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Stranger danger? Not Web teachers bearing gifts, writes Arnold Evans

If you teach the 3Rs, you'd be well advised to mug up on the 3Ws. A few minutes judiciously spent on the World Wide Web - the fabled WWW - could save you hours of unnecessary work. Before you sit down to plan a lesson or burn the midnight oil trying to knock out another worksheet, remind yourself that others have already done exactly what you want to do - and the chances are that the fruits of their labours are to be found on the Web.

This is one aspect of the Internet culture I have always found difficult to fathom. People who are quite happy to share their knowledge and expertise with strangers! For no charge! That's not the way I do things. I was the sort of child who wrapped his arm around his exercise book so the kid at the next desk couldn't copy. And I still like to keep what I know to myself - until such time as they start jamming matchsticks down the back of my finger nails or have negotiated a decent fee with my agent.

In the main teachers aren't like that. They are driven by a compulsive urge to educate any Tom, Dick or Harriet who happens to be within earshot. Given the slightest excuse, they plunge into pedagogic mode. That's why it's always so easy to spot a group of them in a pub. They are the ones wagging fingers and talking so loudly that the other patrons in the saloon bar begin to feel that they should be taking notes, half expecting to be set homework.

Surprisingly, some teachers have been slow to appreciate the potential of the Internet. But those who do have wasted no time in spreading out the digital "Welcome" mat in readiness for any colleagues who might visit their Web pages.

If you're sceptical about what the Internet has to offer younger pupils, you could do worse than start with a visit to Paul Mindus' site. He hit upon the bright idea of providing a launch pad to a few of the sites of obvious value in the primary classroom.

Among its many treasures, there is a link which could prove a godsend to any teacher faced with the 60 unforgiving minutes of the numeracy hour. The link leads to NRich, a project dedicated to proving that maths can be as exhilarating - and as much fun - as any other subject in the national curriculum. There are puzzles, games, a monthly magazine and a growing library of classroom resources.

If you want to scrounge for materials to help with reading and writing, you'll find teachers online ready to share their resources. Alan Benson, for example, has assembled dozens of word lists which can be saved to disc in a matter of minutes. Or pay a virtual visit to All Souls School in London and you leave with detailed worksheets on James and the Giant Peach and half a dozen or so other books that children find unputdownable.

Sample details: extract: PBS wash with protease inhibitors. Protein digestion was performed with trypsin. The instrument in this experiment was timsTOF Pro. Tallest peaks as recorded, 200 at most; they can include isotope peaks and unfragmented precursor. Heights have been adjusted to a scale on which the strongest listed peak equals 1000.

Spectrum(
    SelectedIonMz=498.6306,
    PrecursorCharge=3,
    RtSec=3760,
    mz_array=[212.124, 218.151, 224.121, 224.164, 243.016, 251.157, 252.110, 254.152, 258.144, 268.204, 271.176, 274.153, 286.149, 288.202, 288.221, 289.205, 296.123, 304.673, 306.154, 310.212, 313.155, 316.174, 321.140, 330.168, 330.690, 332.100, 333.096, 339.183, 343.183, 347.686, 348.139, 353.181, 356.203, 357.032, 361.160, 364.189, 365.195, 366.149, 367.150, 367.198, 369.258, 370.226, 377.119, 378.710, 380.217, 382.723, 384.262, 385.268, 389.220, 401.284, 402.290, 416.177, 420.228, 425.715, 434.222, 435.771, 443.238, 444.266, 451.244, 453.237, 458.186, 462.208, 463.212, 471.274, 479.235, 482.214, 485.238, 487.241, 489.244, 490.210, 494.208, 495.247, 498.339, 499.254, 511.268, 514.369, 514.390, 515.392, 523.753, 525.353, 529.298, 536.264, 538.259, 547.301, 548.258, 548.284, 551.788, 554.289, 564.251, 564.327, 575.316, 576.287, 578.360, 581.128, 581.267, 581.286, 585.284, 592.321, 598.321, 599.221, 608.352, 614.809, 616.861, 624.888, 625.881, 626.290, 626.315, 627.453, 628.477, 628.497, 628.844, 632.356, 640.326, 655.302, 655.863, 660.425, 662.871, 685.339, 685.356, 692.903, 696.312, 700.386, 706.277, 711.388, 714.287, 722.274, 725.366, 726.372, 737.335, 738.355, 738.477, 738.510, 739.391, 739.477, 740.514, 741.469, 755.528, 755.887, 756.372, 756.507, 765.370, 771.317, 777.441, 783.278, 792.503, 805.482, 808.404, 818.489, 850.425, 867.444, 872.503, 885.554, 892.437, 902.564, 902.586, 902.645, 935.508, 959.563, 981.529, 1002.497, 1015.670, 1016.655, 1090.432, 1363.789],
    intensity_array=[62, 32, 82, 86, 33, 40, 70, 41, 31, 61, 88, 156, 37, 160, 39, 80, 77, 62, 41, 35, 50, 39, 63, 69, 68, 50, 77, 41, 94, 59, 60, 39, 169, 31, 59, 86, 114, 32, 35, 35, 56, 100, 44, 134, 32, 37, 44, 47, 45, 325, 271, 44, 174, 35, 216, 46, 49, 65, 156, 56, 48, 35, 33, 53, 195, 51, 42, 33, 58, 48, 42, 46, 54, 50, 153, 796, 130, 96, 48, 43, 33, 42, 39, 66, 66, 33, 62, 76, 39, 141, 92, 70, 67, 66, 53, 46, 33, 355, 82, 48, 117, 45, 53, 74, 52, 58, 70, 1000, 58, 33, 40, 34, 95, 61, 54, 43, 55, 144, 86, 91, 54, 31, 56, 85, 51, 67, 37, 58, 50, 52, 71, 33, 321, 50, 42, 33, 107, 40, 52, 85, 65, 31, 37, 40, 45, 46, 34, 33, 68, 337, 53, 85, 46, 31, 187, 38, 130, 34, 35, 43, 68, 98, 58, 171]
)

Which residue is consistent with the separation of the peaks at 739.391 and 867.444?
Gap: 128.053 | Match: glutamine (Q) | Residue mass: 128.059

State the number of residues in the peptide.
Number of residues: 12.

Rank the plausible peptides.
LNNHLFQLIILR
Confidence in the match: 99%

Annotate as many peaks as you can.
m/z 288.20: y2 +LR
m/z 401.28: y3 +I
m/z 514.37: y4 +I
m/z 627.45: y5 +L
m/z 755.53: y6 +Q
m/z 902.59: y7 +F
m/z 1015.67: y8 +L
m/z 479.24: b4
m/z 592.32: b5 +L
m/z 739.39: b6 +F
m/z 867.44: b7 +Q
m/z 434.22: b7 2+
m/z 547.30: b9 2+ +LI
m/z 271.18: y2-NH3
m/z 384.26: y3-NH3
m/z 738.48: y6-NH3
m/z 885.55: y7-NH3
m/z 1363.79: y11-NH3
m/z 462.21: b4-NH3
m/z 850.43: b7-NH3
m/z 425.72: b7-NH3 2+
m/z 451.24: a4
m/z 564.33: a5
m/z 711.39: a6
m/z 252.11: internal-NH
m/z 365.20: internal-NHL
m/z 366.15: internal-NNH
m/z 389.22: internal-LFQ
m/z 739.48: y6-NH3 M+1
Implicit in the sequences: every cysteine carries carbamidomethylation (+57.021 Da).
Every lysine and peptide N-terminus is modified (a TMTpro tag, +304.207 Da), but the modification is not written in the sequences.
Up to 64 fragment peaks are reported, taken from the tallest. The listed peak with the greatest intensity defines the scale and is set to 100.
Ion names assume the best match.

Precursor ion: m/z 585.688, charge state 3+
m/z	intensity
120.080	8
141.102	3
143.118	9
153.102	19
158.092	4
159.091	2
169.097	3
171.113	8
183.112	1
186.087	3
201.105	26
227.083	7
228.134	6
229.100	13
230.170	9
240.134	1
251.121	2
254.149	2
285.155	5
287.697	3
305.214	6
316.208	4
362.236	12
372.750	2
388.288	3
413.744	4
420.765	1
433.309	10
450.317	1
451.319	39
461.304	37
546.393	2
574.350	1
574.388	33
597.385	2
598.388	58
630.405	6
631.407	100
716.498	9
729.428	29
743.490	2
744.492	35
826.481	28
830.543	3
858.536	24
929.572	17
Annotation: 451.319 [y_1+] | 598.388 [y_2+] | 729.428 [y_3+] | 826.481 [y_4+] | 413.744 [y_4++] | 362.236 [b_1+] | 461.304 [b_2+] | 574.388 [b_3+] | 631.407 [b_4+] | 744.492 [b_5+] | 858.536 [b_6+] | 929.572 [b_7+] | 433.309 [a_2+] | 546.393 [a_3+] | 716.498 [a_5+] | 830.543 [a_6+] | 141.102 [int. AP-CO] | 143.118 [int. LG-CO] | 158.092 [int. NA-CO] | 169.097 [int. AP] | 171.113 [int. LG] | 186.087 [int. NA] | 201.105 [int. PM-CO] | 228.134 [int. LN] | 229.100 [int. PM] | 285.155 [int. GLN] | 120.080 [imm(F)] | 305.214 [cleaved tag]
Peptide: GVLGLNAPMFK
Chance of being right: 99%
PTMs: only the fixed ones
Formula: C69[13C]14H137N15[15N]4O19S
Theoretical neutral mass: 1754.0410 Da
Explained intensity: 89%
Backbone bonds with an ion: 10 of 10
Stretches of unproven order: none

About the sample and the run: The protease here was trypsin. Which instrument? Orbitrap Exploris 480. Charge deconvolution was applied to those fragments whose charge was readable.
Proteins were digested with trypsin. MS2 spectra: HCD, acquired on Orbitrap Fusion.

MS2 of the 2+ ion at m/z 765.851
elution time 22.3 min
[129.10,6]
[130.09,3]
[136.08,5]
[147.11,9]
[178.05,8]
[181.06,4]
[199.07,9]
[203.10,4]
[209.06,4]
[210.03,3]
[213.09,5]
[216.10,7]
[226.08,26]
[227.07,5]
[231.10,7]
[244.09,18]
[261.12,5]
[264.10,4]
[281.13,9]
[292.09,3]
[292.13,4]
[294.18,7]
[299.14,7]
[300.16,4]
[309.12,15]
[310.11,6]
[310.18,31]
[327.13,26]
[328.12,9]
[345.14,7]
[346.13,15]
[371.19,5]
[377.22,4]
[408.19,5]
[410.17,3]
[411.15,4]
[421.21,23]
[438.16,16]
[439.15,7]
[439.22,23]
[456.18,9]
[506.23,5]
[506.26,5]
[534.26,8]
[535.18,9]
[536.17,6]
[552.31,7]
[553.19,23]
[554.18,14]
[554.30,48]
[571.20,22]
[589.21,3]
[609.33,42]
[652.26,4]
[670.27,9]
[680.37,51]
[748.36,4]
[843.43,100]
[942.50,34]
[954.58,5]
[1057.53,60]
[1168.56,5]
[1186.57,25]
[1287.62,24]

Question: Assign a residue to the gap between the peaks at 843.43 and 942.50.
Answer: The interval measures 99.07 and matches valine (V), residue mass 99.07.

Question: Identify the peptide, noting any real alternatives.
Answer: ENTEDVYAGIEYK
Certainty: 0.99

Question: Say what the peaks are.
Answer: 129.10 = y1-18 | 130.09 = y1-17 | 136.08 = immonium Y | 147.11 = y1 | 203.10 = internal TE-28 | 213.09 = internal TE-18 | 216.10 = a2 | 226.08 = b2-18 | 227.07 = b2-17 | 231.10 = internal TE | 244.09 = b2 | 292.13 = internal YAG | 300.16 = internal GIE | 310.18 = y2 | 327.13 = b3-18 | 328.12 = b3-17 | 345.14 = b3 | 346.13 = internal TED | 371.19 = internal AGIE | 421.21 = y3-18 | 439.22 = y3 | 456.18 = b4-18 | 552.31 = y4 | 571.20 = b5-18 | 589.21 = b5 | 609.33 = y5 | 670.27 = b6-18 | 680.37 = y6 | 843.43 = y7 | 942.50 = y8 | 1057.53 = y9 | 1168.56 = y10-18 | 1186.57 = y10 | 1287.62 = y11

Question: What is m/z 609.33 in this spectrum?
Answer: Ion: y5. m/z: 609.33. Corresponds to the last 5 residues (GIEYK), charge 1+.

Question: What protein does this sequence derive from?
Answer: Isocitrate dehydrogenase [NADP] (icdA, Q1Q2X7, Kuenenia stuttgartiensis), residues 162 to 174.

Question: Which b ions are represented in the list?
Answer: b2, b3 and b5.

Today's youngsters will grow up in a world where reading for pleasure will no longer be confined to books and comics. The Internet already offers a vast range of sites - covering everything from Pterodactyls to Teletubbies - certain to stimulate young readers' enthusiasm for the written word. There are too many for even the most conscientious teacher to assess. It's far easier to bookmark the URLs of schools that have already started the hard work and set up links to the sites that staff and pupils recommend. For example, you should make a point of visiting Southwold School. You'll find plenty of useful links and discover how a small primary school on the outskirts of Nottingham can have a presence on the Web every bit as polished as the best that the commercial sector can boast.

In fact, the site should be enough to persuade any self-respecting infants that they should learn not only their ABC, but also their HTML. Far too difficult for young pupils? Don't you believe it. Nip back to the All Souls site and you'll find it contains some brilliant worksheets aimed at teaching the rudiments of HTML.

In next to no time, your class will be knocking out a website of its own - a great way for them to have fun with both the 3Ws and the 3Rs.

Paul Mindus http:www.btinternet.comprimary.ictKimberlyindex.html NRich Sumfun http:webhome.idirect.comsumfun Alan Benson Southwold Primary All Souls School Arnold Evans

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